Date: 6/28/17 9:04 am
From: Steve Jones <sjlarue1...>
Subject: Re: [Ohio-birds] use of bird songs/calls during nesting season
While I do not belong to the ABA...I do like a lot of their guidelines.:

"1(b) To avoid stressing birds or exposing them to danger, exercise
restraint and caution during observation, photography, sound recording, or
filming.

Limit the use of recordings and other methods of attracting birds, and
never use such methods in heavily birded areas or for attracting any
species that is Threatened, Endangered, of Special Concern, or is rare in
your local area.

Keep well back from nests and nesting colonies, roosts, display areas, and
important feeding sites. In such sensitive areas, if there is a need for
extended observation, photography, filming, or recording, try to use a
blind or hide, and take advantage of natural cover."

I use them sparingly, more to determine if a species is present than to
attract. And only in areas where few ever go....like when I'm kayaking
alone, or back country roads. More of a "Hey are you here?" Once nesting
season is in full swing, the recordings stay off.

A couple times a year, I will use them to help someone else get a life
bird, but again only in the early part of spring, and only if we are in low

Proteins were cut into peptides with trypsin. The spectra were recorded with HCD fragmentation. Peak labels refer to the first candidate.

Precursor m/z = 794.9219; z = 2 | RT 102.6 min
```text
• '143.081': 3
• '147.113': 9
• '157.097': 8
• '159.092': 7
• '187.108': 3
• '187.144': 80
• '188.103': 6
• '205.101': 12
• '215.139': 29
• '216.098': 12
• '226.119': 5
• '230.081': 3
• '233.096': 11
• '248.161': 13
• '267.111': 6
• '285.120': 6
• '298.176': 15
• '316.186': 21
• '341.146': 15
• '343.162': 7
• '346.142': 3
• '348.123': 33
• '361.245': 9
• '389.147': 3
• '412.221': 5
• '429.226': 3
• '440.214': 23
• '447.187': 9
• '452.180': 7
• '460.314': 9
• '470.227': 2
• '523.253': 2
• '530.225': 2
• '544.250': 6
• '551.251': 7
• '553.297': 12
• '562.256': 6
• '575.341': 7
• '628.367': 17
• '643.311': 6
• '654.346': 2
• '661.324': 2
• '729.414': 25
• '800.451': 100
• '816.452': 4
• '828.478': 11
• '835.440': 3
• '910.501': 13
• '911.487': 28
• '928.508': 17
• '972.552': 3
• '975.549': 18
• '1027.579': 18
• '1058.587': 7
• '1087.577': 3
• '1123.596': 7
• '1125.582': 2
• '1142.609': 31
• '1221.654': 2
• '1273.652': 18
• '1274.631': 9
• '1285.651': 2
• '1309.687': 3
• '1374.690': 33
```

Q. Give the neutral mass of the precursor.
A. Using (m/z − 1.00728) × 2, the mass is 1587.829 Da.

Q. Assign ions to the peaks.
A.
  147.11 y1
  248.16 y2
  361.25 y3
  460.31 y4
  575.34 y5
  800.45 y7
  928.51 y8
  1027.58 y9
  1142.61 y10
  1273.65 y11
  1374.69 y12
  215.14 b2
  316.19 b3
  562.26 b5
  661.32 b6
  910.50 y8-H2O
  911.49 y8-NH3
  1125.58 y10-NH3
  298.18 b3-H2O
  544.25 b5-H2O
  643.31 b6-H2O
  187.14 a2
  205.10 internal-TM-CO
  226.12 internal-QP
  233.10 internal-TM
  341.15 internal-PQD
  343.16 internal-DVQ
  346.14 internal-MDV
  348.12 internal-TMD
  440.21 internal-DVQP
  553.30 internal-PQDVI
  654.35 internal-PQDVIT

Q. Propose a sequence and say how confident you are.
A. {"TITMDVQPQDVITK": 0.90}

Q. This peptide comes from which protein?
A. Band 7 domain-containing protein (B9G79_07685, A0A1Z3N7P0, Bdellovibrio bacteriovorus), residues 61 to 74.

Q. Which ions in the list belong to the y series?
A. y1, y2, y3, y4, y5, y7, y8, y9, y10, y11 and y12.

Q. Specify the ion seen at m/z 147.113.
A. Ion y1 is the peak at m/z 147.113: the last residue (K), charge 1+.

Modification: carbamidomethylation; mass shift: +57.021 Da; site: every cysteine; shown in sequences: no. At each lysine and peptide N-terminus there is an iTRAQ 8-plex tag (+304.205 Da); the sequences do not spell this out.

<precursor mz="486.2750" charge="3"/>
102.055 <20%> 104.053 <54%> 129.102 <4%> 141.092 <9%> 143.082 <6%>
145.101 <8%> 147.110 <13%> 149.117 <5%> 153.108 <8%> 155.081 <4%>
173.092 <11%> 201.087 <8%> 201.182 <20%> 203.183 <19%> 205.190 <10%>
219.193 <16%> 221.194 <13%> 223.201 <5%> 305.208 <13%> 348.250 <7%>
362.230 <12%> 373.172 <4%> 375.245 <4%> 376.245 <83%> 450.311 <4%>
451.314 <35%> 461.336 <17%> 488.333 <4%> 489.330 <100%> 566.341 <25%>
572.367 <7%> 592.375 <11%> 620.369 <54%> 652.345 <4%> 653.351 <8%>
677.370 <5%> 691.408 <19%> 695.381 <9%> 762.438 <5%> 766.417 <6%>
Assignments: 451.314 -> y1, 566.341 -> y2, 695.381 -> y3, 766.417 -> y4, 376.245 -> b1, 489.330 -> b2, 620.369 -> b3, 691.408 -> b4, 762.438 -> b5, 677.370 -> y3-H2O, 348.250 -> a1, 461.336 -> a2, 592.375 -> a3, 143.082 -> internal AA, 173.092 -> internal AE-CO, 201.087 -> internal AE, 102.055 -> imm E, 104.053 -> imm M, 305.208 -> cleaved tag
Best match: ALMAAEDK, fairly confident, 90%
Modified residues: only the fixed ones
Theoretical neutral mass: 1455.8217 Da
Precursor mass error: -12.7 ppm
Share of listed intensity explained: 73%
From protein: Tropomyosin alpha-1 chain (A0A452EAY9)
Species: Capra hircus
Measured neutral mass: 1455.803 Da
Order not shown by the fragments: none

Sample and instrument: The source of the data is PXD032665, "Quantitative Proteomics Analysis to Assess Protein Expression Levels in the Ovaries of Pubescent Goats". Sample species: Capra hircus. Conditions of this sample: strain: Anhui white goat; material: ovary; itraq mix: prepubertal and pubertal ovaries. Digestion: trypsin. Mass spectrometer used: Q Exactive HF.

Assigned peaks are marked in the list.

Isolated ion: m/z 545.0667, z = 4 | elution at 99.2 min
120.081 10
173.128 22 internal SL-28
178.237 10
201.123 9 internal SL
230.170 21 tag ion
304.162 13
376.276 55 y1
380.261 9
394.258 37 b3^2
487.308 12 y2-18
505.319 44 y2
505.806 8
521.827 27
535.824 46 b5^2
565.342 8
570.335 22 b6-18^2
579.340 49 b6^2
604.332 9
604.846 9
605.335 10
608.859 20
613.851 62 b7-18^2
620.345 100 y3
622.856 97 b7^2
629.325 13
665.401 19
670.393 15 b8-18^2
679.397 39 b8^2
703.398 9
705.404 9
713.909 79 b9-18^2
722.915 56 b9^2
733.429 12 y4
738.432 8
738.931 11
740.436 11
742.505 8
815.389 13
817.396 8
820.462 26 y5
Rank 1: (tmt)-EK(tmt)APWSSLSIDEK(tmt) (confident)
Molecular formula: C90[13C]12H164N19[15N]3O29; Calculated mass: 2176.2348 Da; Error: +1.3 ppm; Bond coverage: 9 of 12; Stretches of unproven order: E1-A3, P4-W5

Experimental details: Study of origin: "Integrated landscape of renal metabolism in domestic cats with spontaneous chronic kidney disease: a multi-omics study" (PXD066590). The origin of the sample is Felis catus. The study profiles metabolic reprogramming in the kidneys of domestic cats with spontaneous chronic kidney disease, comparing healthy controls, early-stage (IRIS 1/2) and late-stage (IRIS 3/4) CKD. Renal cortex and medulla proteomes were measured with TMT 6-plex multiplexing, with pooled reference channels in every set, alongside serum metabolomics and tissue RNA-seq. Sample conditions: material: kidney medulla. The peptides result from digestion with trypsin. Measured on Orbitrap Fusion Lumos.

pressure areas.

What is a low pressure area? Magee, no. Big Island yes in certain areas.
Lawrence Woods...maybe...depends on the species.

Pishing...I'm a little more liberal on that. Year round, not in heavy
areas...and since you are mimicking birds of prey, once or twice is
enough, no need to sound like a leaky tire going 50 miles an hour for ten
minutes.

If against a given park's rules...duh!

Anyhew

Happy birding and God bless,

Steve J


On Jun 27, 2017 10:27 PM, "John Herman" <herman.jp1257...> wrote:

Most birders are very ethical, conscientious individuals. However, there is
a small number of birders that have no problems playing calls/songs during
the nesting season. If a person thinks they have to use a recording to get
their lifers or photographs, especially during the nesting season, they are
not much of a person. We all love birding, but shouldn't there be some
common sense barriers to what civilized birders do?
John Herman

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Please consider joining our Society, at www.ohiobirds.org/site/membership.php.
Our thanks to Miami University for hosting this mailing list.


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